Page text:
Daily World News Digest, 2 February 2015



Mexico must compile national missing persons list

The Associated Press reports that Mexico’s national Human Rights Commission will present a report to the UN today citing the absence of “a comprehensive national list of the missing” as one of the contributory factors to Mexico’s systemic missing persons crisis. Commission Chairman Luis Raul Gonzalez Perez said officials need to systemize and debug various existing databases because there is no “effective, comprehensive and transparent national” registry that would allow officials to know the real number of people who have disappeared in Mexico. http://abcn.ws/1z4VvSx

Egyptian authorities accused of covering up protester deaths

Evidence gathered by Amnesty International published on 1 February indicates that the Egyptian authorities are attempting to cover up the deaths of more than two dozen people who were killed in protests marking the 2011 uprising last weekend, according to an Amnesty press release. Prosecutors have threatened eyewitnesses with arrest and at least 500 demonstrators, including two disabled people and children, and bystanders are being held in unofficial detention centres across the country, Amnesty says, adding that two journalists were also detained while covering the protests. http://bit.ly/1zu50OL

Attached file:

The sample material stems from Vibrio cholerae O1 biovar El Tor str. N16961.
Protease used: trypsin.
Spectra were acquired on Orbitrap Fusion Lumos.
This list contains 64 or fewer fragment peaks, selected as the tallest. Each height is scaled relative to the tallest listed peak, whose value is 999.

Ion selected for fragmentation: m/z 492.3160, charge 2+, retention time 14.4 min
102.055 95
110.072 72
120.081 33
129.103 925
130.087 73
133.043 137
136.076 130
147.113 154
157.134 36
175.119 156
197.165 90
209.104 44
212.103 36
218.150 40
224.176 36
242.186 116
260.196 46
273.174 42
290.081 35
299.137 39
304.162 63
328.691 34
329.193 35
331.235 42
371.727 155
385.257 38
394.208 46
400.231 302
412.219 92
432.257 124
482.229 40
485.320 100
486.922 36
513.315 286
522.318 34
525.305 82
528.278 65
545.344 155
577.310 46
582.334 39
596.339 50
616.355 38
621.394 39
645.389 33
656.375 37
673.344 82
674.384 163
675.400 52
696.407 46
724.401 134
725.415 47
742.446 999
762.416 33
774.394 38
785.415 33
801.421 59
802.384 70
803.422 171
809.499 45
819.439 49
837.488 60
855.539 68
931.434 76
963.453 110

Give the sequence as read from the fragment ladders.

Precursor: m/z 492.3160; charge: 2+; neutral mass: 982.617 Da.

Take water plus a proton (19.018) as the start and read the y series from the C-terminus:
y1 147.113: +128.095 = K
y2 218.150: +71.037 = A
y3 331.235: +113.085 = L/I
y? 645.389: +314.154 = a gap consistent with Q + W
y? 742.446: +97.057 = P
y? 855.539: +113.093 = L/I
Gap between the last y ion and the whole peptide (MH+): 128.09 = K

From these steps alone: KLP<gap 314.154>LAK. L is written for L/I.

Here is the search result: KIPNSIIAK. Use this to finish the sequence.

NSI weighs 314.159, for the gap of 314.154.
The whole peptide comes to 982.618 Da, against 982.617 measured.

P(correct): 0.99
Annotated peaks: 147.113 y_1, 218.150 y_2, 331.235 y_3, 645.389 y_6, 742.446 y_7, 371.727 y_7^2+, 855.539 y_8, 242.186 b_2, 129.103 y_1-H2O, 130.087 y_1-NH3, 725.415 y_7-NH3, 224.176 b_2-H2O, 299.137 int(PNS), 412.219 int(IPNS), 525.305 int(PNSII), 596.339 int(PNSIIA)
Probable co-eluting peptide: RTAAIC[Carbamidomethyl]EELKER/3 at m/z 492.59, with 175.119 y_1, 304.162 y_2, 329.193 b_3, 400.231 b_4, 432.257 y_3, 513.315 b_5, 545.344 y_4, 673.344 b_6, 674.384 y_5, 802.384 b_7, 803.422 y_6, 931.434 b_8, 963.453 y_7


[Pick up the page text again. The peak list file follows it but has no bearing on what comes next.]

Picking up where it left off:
Hundreds still unaccounted for in Kuwait

The Kuwaiti news agency, KUNA, published a report on 29 January highlighting the fact that more than 20 years have passed since Iraq’s occupation of Kuwait the fate of hundreds of Kuwaitis and other nationals remains unknown. Efforts by Kuwait and the international community have failed to establish the whereabouts of missing persons abducted by Iraqi forces after the 2 August 1990 invasion, it says. Out of around 600 people only 236 remains have, thus far, been found and identified. http://bit.ly/1LCRMWj

Anger among parents of Nigeria’s missing girls

The Nigerian Observer published a story on 1 February investigating the background of the kidnapping of more than 200 schoolgirls from the town of Chibok in Borno State, Nigeria, in April 2014.  Citing criticism of President Goodluck Jonathan, it notes that “Anger is palpable in Chibok and surrounding communities and there is a general feeling of betrayal and abandonment, not only by government but also the whole world.” http://bit.ly/18GOCSs

Forensics: The Anatomy of a Crime

The Financial Times published a feature story on 30 January 2015 on the work of Bosnian artist Sejla Kameric, whose latest project is part of ‘Forensics: The Anatomy of Crime’, on show at the Wellcome Collection gallery in London. Kameric’s exhibit, which includes photographs, names and lists of names of persons who went missing in the 1992-95 Bosnian conflict, contains a server holding 85 hours of video clips. Each visitor’s encounter with the images is unique, as the clips load randomly from the 30,000 files in the archive. But all of them document Bosnia’s missing people and the effort to account for them. http://on.ft.com/1zeWuoj

Items in Daily World News Digest are summaries of published reports relevant to the issue of missing persons, compiled by ICMP staff.  These items do not necessarily reflect the position of ICMP.